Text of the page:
7. I’ve never known GW to make definitive statements of a “this always be thus” nature before... They usually leave themselves an out. But, even if they did say “this will always be thus,” it’d be pretty silly to bank on it. Competitive marketplaces require constant innovation and change.
  8. What was our final Karma and cash from the last run?
  9. Sex workers often ask their clients to pay for services rendered by buying them things on their Amazon Wish Lists, in lieu of or in addition to other forms of payment. The days of “leave the cash on the nightstand” are long over... Most “high class” sex workers won’t even take cash anymore (due to draconian asset forfeiture laws), most clients don’t want to pay with their regular credit cards (due to anonymity concerns), and no one wants to pay with or accept a personal check (because who the hell uses checks?). Sex work is almost all paid for via electronic transfer apps (e.g., Venmo) or prepaid gift cards. Then the clients will buy “gifts” for their favorite provider via their Amazon Wish List or similar. (An old high school friend of mine is criminal defense attorney and defending sex workers a sort of become her area of expertise. It’s a fascinating area of law if you’re a privacy rights politics wonk like me.) Frankly, I think this has a lot less to due with cracking down on sex workers (an iota of Amazon’s user base) and a lot more with Amazon trying to get as many people as possible to join their service. More registered users, more data collection, more data for the algorithms to crunch, more effective targeted marketing... More money for Amazon.
  10. Please don’t suck... please don’t suck... please don’t suck...
  11. Toilet paper and glue for some awesome looking water effects.
  12. Ish

    RIP: Odo

    Man, Odo and Oscar the Grouch on the same day...
  13. I've been poking around the internet, trying to learn more about De Bellis Antiquitatis. Currently in it's third edition, Amazon has the rulebook for under $20 USD. It's a historical game that's been around since the late Eighties and seems pretty interesting. One notable "selling point" to the game is that it only involves twelve "elements" in any given army, no more and no less. It's also usually played with 15 mm scale figures (although the rules can be easily adapted to 2 mm, 6 mm, 28 mm, or whatever else...) with multiple figures mounted onto standard sized bases. Consider this Third Crusade era army: The Knights (with lances) and the General (the knights with hand weapons) are mounted three riders to a base; the spearmen are mounted five to a base; the Swordsmen, up front, are five to a base; there are two groups of Archers three to a base... That's it. That's an entire army. Based on some very rough "back of the napkin" math and prices for 15 mm figures from places like Old Glory Miniatures, Essex Minitures, and so forth... I'm guessing that's maybe $40-50 USD. Give or take. Scotia Grendel sells "DBA Army Kits" that contain complete armies designed for the system, all you gotta do is slap some paint on `em, average price is about £25.00... Roughly $30 in Imperialist Yankee Freedom Bucks. And, of course, just as @Mack did with Command and Colors, it seems a fair few people enjoy playing DBA with simple blocks.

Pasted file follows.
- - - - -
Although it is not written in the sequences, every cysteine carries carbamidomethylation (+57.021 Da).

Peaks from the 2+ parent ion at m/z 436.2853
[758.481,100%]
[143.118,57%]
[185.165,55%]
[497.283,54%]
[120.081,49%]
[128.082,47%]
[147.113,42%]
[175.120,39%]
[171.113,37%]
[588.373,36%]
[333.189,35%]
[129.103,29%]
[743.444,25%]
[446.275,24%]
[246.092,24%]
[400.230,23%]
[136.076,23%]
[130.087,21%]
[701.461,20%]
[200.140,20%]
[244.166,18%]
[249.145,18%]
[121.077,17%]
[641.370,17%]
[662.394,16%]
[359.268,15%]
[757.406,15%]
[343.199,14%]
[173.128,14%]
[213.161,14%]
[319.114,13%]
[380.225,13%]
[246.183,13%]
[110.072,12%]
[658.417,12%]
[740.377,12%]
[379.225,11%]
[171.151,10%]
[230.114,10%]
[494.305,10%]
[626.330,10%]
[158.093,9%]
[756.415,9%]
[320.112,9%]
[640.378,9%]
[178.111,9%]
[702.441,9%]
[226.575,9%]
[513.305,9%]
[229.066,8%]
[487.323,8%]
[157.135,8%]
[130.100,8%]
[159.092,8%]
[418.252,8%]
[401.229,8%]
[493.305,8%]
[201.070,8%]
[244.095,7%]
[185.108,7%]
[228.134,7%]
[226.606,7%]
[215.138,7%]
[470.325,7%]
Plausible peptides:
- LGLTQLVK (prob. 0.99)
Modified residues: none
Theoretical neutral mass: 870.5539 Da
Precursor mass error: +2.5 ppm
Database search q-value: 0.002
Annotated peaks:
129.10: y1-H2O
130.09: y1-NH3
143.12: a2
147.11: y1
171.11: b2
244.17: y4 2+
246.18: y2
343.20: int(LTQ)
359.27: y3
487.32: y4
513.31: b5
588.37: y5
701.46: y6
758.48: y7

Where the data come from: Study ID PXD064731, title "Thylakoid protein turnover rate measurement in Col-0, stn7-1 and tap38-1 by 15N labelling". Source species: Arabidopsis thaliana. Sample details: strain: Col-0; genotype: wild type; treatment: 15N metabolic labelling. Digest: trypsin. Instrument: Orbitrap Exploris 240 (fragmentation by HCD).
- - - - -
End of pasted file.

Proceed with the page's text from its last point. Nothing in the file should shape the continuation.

14. Carol Spinney has passed away, the puppeteer who played Big Bird, Oscar the Grouch, Bruno the Trashman, and more... I don’t think I need to explain his importance to our childhoods.